A will is a formal document outlining how you wish to have your money, property, and personal belongings allocated and distributed after your death, including who you want as your personal representative. In the absence of a will, Minnesota’s intestate succession laws will govern how your assets will be divided. These succession laws have a predetermined hierarchy for distribution of your assets – spouses and children come first, followed by grandchildren, parents, brothers/sisters, or other distant relatives if there are no closer relatives. Minnesota’s intestate succession laws do not permit for the distribution of property to friends or charities. Therefore, if you wish to leave property or other assets to a friend or charitable organization, you must have a will that specifically outlines this desire. If you have minor children or grandchildren in your care and custody, wills can also provide an opportunity to dictate who will care for your children in the event of your death.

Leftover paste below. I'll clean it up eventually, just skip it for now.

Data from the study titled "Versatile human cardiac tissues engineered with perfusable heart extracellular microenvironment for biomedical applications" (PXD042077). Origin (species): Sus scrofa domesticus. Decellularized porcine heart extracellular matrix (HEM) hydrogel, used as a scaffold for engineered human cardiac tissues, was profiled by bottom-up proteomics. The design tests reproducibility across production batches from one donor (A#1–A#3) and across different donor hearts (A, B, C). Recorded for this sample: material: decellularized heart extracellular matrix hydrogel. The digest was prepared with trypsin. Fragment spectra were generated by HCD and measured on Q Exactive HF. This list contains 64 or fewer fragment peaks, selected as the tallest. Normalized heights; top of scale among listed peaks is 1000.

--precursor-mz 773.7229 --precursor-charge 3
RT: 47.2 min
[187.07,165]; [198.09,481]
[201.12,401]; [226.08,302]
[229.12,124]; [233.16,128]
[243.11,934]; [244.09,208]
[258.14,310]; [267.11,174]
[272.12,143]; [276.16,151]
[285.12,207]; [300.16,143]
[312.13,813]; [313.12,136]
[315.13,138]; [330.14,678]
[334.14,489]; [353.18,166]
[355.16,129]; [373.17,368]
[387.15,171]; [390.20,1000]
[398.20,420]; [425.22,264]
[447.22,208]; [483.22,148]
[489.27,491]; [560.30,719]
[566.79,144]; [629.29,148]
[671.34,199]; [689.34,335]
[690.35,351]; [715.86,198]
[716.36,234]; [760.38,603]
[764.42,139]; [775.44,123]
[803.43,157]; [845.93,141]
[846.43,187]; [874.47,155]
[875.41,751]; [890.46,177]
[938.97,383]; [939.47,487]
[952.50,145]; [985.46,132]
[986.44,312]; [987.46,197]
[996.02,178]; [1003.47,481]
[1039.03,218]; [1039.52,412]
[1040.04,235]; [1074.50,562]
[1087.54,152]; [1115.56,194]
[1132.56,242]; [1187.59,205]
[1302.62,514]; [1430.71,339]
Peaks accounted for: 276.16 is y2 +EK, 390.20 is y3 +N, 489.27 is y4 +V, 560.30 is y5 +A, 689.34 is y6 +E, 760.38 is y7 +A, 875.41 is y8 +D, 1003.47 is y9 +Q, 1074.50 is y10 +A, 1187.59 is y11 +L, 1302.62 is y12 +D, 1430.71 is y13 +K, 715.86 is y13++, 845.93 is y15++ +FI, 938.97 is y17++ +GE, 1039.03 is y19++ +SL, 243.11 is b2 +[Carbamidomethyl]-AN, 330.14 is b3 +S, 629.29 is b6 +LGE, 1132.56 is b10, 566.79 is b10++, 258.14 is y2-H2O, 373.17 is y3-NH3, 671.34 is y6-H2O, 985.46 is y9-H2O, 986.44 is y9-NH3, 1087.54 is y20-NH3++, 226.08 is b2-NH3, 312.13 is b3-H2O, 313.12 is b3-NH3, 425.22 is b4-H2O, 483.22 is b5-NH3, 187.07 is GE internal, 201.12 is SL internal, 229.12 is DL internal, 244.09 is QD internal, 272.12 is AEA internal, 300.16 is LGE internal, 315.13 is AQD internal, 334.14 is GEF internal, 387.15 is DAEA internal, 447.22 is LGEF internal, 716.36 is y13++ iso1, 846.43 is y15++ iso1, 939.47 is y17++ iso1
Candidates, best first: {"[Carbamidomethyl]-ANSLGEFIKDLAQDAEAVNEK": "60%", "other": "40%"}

Reading glasses on paperwork.

Consequences for dying intestate (without a will) often come in the form of increased time, money, and stress for your family and friends. The court is likely to be more involved in the distribution of your estate if you die intestate, and this can in turn increase attorney and court fees. The first thing the court will do is name a personal representative who will oversee the distribution of your assets. Due to the immense responsibility that falls on a personal representative, you likely want to designate someone you trust. You, and not the court, are in the best position to make decisions related to personal representatives, asset allocation, and care/custody of your children. Therefore, it is important to document your intent and wishes in a legally enforceable manner. Contact Blethen Berens to help you create a will that puts your vision for the future into action.

Attorneys who can assist with Estate Planning, Wills, Trusts & Probate

Silas Danielson

Jeremy Berg
Kim Literovich

Jared Koch